Strategic planning underway will see the completion of a Retail Capacity Study and a Masterplan Vision for the 'Golden Z' (Sauchiehall Street, Buchanan Street, and Argyle Street) by the end of the financial year. The Retail Capacity Study which will develop intelligence around consumer research, expenditure analysis, future demand for retail floorspace, and performance analysis.
The outcome of this will be an Intelligence Report which will feed into the next area of work: a new Masterplan Vision for the Golden Z. The Vision will have three components - an overarching vision with development direction and design parameters; design options for three 'Areas of Focus'; and a delivery plan. This Vision aims to create a statement of intent on future development direction, provide a coordinated and proactive response to key issues affecting the city centre; identify priorities for intervention and investment; and offer creative approaches to unlock potential.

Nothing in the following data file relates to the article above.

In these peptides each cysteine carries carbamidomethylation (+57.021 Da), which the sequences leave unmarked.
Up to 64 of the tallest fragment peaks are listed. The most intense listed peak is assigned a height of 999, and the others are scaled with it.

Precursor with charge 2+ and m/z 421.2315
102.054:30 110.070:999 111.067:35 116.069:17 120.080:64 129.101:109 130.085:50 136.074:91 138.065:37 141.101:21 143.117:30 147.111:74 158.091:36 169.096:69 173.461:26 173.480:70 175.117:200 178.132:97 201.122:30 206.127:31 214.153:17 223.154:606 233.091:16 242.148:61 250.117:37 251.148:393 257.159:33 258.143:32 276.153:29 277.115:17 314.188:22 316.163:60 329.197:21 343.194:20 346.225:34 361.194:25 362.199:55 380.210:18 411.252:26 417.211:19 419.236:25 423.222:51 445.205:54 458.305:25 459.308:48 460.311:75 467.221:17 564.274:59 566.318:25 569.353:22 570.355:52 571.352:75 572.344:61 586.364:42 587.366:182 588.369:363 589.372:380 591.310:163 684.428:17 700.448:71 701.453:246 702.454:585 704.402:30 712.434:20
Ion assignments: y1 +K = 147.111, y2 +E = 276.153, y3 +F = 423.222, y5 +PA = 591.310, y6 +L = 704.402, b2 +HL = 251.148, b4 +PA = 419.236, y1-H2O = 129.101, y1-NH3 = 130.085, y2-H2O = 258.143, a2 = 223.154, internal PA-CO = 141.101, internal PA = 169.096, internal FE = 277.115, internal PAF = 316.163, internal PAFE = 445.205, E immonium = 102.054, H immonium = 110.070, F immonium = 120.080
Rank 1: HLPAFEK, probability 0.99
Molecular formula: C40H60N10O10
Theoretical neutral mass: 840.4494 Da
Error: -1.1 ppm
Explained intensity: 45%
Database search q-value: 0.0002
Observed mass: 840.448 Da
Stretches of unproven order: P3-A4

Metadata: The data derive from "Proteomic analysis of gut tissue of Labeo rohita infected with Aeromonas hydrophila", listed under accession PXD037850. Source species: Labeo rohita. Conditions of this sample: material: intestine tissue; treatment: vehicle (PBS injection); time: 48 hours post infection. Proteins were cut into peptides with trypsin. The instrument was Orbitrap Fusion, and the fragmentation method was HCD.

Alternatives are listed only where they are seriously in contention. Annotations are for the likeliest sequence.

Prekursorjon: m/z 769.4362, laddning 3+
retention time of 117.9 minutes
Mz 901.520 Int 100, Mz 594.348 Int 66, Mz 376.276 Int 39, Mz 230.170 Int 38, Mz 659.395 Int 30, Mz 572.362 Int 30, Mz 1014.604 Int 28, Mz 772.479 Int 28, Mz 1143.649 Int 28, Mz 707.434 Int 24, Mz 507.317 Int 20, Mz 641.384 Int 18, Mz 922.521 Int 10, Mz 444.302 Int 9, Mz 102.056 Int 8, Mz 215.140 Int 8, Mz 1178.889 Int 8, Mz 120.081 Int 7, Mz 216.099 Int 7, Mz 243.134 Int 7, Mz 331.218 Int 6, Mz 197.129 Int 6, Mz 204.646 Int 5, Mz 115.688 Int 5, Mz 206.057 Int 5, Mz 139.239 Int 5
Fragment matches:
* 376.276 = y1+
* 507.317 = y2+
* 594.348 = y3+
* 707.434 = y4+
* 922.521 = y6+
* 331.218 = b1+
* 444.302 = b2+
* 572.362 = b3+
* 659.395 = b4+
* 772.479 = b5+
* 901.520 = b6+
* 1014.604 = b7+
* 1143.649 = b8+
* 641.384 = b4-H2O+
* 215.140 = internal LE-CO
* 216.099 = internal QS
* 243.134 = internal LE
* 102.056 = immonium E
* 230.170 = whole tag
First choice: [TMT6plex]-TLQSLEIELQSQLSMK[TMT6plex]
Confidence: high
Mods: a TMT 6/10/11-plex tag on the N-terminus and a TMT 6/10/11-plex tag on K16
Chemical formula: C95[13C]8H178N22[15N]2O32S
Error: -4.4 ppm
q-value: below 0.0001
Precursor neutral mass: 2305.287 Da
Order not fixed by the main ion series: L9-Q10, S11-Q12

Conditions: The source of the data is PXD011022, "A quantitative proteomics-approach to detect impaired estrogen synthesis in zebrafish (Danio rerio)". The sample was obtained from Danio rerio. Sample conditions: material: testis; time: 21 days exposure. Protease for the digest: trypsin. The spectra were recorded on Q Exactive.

A key part of Glasgow's new City Centre Strategy - to be launched in January 2024 - is a Property Repurposing plan. The plan is informed by research that produced a series of recommendations for necessary changes to policy, legislation, investment strategy and regulation. The research established that Glasgow city centre has a substantial legacy of old buildings - many of which are listed and/or in a Conservation area - that are no longer fit for commercial uses. The recommendation is that property conversion opportunities must be taken - but this is likely to require significant shifts in policy, as well as large-scale funding to protect these assets and transform them into productive, repurposed accommodation. Discussions are currently underway with the Scottish and UK Governments with regard to their potential role in supporting specific recommendations.